Harold Fawcett. The Nature of Proof. New York City: Bureau of Publications, Columbia University, 1938. Re-printed by the National Council of Teachers of Mathematics in 1995.
Throughout the world, children are taught new ideas and concepts in a variety of ways, and the advocates of the different approaches claim that their method is the most effective and profitable for the students. In addition to the different teaching styles, each individual learns the material in a distinct manner. Teachers, therefore, must be aware of the diverse techniques of both teaching and learning in an effort to optimize the learning experience for the greatest number of students. This endeavor is even more difficult than it sounds. Imagine a classroom with twenty-five students. Some students learn better in a lecture setting while others learn best through visuals. Still others learn by working in pairs or groups, and some students need hands-on lessons to encourage the thought process. Numerous other learning styles exist, including the child who just does not want to learn. Everyday, teachers across the globe are faced with these situations, and researchers have attempted to find a teaching style and classroom atmosphere that is conducive to all students' needs and abilities.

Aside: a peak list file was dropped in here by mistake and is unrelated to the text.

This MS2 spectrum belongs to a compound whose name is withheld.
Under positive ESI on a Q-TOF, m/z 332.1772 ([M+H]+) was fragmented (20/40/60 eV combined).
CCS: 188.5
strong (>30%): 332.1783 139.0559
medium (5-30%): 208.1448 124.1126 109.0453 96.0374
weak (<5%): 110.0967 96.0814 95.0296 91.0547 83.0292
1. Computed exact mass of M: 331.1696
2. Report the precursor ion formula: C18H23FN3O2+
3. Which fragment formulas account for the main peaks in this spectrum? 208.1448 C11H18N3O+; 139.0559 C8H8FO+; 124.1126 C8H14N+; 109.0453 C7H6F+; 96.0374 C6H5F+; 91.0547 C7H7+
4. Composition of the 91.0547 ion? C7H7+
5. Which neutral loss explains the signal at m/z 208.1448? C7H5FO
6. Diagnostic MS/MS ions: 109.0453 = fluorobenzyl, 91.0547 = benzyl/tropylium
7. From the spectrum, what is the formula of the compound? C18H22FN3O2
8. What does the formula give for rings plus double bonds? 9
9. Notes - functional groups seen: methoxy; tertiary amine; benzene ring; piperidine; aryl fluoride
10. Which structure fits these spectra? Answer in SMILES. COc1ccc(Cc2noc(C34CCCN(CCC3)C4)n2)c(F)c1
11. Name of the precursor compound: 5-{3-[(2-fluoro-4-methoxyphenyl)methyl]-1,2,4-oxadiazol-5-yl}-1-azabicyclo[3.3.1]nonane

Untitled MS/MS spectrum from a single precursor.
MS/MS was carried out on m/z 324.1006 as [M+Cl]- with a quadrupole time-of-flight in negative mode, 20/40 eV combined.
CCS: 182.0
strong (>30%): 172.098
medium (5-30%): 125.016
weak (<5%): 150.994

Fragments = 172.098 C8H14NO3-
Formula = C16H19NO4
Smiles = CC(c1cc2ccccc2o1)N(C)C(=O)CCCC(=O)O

"The Nature of Proof in Today's Classroom. Book review of The Nature of Proof,"
The Mathematics Enthusiast: Vol. 1
, Article 6.
Available at: http://scholarworks.umt.edu/tme/vol1/iss2/6